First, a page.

GILGER: All right. And lastly, Kathy, let's shift gears and talk about the latest roll out of Phase 1B here, which includes people ages 75 and older. How is that going?
RITCHIE: Well, I talked to Dana Kennedy from AARP Arizona about that. You know, there were some hiccups that first morning that we had heard about. You know, there was some confusion. You have to set up an account first before setting up the appointment. And it also requires an email address. And frankly, not everyone uses email. This population may not be as tech-savvy as other age groups. I think one big hurdle facing the counties and the state will be vaccinating homebound seniors. And these are people who rarely leave their home except for doctors appointments. They may rely on things like Meals on Wheels.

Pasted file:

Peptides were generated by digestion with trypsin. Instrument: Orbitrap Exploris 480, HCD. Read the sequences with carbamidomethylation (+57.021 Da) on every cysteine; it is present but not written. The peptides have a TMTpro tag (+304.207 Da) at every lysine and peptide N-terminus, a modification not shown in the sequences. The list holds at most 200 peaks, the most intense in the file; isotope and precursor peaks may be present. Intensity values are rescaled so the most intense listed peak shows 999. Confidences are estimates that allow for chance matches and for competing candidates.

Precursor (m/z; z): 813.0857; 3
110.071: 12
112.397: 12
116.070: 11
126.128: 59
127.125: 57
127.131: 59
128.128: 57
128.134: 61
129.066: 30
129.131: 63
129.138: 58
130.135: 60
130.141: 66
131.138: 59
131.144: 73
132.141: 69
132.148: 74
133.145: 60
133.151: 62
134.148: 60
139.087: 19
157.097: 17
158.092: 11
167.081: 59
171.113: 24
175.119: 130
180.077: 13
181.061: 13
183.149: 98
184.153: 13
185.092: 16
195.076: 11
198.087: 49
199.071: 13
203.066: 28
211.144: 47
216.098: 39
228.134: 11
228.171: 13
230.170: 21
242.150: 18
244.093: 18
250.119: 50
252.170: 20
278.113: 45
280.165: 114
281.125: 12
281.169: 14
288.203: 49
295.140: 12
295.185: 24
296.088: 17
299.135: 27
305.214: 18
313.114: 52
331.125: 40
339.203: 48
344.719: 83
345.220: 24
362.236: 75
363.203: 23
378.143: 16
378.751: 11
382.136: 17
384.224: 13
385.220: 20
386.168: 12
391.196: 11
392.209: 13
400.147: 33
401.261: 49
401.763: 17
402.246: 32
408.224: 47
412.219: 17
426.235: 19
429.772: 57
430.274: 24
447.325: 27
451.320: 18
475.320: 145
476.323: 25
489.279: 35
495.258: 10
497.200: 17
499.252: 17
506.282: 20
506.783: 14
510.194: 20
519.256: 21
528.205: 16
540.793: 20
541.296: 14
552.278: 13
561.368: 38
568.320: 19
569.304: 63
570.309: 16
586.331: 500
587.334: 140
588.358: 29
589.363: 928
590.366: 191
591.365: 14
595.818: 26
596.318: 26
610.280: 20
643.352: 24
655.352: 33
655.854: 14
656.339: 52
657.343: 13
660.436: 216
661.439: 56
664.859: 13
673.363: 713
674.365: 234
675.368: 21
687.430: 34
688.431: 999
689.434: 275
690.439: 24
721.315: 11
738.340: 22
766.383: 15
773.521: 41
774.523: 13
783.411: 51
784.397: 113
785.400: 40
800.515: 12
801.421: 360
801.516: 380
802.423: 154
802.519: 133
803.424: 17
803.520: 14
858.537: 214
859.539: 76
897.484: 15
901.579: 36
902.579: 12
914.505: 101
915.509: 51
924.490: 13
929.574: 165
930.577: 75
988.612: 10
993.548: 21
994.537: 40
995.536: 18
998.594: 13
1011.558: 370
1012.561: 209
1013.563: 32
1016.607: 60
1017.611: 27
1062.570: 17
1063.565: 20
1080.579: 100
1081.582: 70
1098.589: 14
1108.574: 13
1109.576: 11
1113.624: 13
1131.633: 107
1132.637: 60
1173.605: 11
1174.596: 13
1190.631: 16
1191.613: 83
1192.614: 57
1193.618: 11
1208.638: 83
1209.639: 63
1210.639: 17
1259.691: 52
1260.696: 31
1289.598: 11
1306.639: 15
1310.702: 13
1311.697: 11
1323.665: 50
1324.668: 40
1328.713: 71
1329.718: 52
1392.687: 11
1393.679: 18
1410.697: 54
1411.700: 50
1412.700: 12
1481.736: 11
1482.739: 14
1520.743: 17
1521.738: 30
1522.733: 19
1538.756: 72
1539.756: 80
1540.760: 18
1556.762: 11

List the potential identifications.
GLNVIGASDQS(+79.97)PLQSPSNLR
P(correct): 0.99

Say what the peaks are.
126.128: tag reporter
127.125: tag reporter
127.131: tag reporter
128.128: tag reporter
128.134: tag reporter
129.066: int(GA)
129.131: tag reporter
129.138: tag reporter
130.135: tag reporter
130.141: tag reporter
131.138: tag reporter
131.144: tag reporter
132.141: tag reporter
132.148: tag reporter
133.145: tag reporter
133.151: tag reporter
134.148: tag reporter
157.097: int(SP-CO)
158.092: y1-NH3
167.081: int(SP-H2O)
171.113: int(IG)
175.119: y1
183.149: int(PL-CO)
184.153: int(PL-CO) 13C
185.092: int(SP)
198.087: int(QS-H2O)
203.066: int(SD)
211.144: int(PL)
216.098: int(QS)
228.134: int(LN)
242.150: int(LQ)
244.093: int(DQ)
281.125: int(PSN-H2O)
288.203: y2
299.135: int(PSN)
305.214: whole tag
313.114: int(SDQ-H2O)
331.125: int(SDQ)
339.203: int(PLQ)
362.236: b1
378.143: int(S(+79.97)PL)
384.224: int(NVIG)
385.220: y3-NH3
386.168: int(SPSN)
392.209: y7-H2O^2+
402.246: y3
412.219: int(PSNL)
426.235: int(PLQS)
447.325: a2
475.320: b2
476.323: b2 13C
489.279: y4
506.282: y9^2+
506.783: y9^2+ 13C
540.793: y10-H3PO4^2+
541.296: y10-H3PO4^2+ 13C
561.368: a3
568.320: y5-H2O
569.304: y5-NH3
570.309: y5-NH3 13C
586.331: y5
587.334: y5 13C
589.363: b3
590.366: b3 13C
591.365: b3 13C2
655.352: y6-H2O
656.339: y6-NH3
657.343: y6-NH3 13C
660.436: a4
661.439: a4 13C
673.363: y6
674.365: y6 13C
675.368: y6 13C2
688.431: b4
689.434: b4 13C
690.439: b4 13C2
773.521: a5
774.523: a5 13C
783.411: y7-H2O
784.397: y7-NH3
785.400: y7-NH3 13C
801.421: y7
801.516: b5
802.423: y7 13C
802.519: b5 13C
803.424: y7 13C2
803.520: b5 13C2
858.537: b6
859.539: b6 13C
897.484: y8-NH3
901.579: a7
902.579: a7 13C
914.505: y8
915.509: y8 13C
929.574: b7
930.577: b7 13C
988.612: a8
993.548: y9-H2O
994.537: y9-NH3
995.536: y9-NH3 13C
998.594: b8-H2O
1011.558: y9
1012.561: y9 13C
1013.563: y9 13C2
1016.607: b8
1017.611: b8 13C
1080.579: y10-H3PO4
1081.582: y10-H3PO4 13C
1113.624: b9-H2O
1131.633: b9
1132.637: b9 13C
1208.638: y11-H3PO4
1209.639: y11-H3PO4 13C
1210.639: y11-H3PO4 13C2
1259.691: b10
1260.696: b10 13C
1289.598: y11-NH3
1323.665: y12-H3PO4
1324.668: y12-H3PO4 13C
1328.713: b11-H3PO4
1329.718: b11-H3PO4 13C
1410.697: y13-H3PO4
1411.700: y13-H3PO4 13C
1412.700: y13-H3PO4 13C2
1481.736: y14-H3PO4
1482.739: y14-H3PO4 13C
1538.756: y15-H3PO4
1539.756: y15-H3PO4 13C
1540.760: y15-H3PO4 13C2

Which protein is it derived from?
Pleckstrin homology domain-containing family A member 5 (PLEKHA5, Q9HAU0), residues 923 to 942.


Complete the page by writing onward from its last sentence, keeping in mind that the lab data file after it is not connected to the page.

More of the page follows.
GILGER: Yeah, that's a tough population to reach. Let's take a listen to what Dana had to say.
DANA KENNEDY: It is not an easy task to get this vaccination out to our most vulnerable population by any stretch of the imagination. And it's going to take a lot of people working together. And it's also just going to take neighbors helping each other, to be quite honest with you.
GILGER: All right. And that is KJZZ's Kathy Ritchie joining us this morning with more reporting on all of this. Kathy, thank you so much.
RITCHIE: Of course. Thank you.
GILGER: And the state Department of Health Services also just announced yesterday that an estimated 750,000 more Arizonans are about to be prioritized for the COVID-19 vaccine as the state allows those ages 65 and older to register. That starts next week on Jan.19.
EDITOR'S NOTE: This story has been updated to clarify the abbreviation for certified nursing assistant.